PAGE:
(2) Ill though he may be, he has sufficient strength to call for the elders to come to him.
(a) James is not thinking about the modern so-called “healing services.”
(b) James is not prescribing a rite that could be used for a semi-conscious or unconscious person.
(c) There is certainly a sufficient degree of alertness to call for the elders.
(d) If sin is involved, he also has enough wits about him to be aware of them (v. 15).
(3) With these facts in mind, there are three possibilities.
(a) One, On his sick bed he recognizes that his illness is the result of some sin.
(i) The Bible does not teach that all suffering is the result of personal sin.
(ii) It does teach that the consequences of sin may be visited upon the sinner.
(b) Two, without excluding the first possibility, it may be that the illness is taken as a time of introspection and a person recalls sins that have been forgotten or ignored. They may have no relation to the illness, but the illness is the occasion of remembering and repenting.
(c) Three, as the person lies ill the sick one may recognize that being whole with God involves more than the body and there is a desire to be fully reconciled with God and so lays his whole life open before God that it may be put right.
ii) The elders and their ministry.
(1) Two things are specified for the elders – anointing with oil and praying over the sick person.
(a) Anointing with oil.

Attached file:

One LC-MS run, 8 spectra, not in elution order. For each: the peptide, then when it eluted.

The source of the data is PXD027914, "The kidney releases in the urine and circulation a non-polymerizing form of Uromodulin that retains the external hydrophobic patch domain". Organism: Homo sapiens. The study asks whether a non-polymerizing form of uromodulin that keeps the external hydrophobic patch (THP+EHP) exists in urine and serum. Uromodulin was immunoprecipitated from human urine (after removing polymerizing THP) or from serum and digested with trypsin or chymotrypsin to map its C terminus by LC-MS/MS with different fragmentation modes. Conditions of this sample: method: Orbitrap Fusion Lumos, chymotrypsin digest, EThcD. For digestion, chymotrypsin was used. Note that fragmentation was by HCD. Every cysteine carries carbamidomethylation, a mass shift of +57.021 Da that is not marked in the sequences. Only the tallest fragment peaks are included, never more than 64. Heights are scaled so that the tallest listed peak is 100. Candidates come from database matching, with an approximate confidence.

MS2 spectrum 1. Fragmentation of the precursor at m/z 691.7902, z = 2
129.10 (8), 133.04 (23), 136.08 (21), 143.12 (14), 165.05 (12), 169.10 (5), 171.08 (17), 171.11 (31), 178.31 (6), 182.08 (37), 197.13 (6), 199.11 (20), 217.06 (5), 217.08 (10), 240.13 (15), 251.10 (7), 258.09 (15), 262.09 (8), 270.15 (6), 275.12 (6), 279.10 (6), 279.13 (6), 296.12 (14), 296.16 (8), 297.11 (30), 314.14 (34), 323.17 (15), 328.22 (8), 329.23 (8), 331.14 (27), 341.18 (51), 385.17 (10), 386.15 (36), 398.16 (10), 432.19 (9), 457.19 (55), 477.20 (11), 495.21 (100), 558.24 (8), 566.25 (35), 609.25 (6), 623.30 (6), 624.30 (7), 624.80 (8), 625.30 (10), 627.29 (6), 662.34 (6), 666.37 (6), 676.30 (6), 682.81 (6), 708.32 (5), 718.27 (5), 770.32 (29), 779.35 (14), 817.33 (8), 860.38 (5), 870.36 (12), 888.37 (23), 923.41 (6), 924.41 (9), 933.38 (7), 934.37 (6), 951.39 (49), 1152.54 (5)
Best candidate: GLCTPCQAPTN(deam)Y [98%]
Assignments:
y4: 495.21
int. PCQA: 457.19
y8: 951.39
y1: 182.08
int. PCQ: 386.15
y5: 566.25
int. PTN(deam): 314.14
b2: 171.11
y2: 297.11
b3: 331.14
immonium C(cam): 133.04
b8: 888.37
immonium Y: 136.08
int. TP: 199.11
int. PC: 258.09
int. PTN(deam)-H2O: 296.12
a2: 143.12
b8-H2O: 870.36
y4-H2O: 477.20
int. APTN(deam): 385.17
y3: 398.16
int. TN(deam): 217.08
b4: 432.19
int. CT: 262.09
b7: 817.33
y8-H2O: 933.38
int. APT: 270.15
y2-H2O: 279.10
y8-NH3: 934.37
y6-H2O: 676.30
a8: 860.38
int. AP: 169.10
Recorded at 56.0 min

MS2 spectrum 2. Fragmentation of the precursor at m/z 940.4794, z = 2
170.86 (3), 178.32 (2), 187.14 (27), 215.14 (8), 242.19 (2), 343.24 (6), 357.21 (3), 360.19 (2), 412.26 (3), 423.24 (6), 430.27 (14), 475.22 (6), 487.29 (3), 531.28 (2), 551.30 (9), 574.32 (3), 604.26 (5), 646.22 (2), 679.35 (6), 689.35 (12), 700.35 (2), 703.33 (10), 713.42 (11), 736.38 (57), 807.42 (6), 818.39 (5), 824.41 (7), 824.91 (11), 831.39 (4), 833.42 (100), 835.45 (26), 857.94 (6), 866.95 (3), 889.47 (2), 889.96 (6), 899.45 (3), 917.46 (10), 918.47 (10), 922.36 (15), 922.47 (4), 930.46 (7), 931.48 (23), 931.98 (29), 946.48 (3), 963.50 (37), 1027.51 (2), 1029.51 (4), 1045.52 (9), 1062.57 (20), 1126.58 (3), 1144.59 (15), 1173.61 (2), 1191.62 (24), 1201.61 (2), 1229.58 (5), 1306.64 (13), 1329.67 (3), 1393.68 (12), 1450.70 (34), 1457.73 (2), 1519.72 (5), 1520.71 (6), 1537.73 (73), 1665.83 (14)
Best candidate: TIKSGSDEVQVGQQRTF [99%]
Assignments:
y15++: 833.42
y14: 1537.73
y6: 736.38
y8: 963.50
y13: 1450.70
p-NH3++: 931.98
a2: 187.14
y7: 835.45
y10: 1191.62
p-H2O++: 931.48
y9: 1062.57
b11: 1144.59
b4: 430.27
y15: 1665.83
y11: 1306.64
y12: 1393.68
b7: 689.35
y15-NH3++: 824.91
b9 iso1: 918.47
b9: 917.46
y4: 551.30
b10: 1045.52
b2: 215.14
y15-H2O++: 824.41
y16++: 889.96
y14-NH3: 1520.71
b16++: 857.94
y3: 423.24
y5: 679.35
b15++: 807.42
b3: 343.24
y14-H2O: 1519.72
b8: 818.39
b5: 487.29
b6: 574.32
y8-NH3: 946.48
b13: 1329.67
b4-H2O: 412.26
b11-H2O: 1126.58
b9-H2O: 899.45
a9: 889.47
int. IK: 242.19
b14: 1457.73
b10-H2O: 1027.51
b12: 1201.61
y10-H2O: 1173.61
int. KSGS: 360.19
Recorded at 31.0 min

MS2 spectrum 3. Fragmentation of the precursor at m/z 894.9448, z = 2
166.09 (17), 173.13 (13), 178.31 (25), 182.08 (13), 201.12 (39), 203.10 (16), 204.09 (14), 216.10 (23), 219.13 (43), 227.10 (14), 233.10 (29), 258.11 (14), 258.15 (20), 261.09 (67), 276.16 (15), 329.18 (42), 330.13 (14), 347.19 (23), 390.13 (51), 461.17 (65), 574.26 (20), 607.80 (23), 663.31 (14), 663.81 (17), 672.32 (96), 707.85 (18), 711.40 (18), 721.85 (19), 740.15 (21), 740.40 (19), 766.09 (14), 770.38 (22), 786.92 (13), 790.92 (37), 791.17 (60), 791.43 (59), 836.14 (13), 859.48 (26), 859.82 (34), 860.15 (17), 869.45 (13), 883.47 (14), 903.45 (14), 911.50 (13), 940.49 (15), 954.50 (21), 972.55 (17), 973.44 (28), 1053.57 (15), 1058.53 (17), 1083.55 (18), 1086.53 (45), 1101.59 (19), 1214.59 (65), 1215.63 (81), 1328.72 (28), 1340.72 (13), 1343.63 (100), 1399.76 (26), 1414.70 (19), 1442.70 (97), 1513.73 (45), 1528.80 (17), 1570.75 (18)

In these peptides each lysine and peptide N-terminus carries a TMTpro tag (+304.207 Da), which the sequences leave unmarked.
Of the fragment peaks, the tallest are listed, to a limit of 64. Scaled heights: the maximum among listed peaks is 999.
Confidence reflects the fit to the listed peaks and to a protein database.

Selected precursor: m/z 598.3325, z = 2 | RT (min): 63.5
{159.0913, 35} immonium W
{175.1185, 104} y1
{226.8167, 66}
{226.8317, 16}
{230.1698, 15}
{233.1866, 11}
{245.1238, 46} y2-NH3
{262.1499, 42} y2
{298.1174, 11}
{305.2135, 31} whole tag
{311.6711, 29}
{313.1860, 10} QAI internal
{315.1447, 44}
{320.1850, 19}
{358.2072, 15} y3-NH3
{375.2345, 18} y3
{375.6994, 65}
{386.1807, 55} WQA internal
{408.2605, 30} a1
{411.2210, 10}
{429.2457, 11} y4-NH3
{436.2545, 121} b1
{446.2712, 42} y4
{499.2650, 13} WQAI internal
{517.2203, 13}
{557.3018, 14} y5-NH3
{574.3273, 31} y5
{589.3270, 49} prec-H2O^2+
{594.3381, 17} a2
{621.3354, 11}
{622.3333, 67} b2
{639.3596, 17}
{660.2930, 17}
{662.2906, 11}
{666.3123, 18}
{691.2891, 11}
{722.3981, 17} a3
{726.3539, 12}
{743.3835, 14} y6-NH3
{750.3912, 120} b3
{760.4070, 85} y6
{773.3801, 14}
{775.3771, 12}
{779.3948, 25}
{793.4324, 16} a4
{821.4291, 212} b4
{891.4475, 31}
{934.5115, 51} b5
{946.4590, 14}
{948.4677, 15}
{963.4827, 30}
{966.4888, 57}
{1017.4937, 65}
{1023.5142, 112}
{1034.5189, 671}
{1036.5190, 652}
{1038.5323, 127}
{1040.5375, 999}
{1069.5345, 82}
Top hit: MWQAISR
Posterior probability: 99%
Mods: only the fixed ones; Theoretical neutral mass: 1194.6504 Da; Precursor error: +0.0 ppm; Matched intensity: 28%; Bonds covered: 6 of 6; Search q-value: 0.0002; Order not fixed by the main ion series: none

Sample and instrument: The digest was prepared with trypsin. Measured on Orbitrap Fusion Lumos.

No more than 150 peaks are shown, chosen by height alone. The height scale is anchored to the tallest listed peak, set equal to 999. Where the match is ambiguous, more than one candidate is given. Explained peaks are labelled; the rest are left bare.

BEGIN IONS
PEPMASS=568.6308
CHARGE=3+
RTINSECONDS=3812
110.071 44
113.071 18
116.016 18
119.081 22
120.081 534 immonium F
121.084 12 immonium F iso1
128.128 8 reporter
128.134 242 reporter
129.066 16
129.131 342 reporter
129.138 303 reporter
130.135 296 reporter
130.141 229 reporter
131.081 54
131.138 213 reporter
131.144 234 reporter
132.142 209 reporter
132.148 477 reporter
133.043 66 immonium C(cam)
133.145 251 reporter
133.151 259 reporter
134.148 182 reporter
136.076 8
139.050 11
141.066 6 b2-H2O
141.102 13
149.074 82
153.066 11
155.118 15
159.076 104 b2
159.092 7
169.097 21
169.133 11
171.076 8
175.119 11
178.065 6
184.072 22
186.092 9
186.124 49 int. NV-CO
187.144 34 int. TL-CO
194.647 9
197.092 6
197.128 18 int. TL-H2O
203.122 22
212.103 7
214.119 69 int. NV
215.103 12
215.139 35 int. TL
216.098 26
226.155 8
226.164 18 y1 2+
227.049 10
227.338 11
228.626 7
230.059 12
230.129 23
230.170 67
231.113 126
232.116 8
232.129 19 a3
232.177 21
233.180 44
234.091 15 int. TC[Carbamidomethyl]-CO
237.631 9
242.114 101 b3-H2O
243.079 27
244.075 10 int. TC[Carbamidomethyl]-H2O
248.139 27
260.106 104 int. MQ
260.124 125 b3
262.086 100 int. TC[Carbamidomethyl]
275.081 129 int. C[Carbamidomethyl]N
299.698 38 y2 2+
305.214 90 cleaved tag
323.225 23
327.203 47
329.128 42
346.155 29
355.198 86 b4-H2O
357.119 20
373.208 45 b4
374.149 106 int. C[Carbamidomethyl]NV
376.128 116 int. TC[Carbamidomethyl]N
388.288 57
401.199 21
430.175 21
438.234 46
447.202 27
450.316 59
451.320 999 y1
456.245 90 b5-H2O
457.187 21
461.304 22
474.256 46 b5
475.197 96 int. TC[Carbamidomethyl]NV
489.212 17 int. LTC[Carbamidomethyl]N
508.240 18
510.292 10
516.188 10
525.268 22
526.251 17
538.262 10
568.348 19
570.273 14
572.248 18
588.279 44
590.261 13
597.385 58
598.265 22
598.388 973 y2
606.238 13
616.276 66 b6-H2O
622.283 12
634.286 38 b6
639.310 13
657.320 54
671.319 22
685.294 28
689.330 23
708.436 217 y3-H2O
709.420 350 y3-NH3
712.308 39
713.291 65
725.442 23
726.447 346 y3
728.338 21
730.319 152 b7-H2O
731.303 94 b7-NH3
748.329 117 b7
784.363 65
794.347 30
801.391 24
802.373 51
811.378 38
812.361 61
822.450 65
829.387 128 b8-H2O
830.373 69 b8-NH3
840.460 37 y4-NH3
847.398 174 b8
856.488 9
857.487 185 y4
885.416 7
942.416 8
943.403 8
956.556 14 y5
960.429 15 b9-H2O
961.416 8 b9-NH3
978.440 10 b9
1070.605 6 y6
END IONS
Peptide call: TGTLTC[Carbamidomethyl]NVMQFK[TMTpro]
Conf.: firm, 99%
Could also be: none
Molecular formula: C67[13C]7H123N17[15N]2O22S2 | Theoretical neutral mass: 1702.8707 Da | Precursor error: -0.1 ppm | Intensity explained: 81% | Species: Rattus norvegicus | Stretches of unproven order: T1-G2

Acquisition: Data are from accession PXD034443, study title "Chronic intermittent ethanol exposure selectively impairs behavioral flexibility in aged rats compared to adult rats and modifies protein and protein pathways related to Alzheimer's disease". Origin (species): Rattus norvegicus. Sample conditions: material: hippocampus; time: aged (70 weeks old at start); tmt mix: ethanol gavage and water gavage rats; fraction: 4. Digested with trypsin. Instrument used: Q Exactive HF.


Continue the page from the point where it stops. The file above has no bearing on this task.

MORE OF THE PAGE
(i) The word translated “anoint” is a general term that is commonly used for the application of oil. Thayer argues that it is limited to the mundane and profane, as opposed to sacred and religious use, which, he says, is commonly another Greek word. W.E. Vine responds that such a distinction is not consistent with daily usage since the word used for sacred anointing is used in one papyrus document to refer to “lotion for a sick horse.”
(ii) Lenski translates the expression “oiling with oil” to avoid the religious and sacred connotation of “anoint.” It is participial and should be rendered, “having oiled with oil,” which is then followed by prayer. The oil, he argues, was used medicinally to mollify the person and/or his body or wounds.
(iii) Some argue that the oil had to be used for sacred anointing or James would be making the elders physicians.
1. This, however, is a faulty dilemma – it poses two alternatives to create a dilemma, but it is faulty because it does not exhaust the possibilities – non-physicians could and did apply oil.
2. The Good Samaritan certainly applied oil, and Paul gave Timothy advice for stomach trouble.
(iv) In New Testament times oil was used medicinally.
1. The Good Samaritan used it in that manner. Luke 10:34.
2. Isaiah 1:6 takes the practice back even further.
3. Mark 6:13 speaks of anointing the sick with oil.
(v) The medicinal and the spiritual use of the oil may have been in James mind and well as the minds of the elders when the practice was used.
1. The anointing was connected to the name of the Lord and was a visible expression of the healing authority and efficacy of that Name.
2. As the elders pronounced the name of Jesus over the sick, it was in the faith that power resided in the name of Jesus to heal.
(b) Praying over the sick person.
(i) Note that we are told that the healing efficacy resides in the prayer of faith and not in the anointing (v. 15).
(ii) James does not say the prayer and the oil; he does not even say the oil used in the name of the Lord.
(iii) However, this is far from a problem free statement.
1. What can we say about situations where elders have faithfully carried out their duty in prayer for the sick and no healing has followed?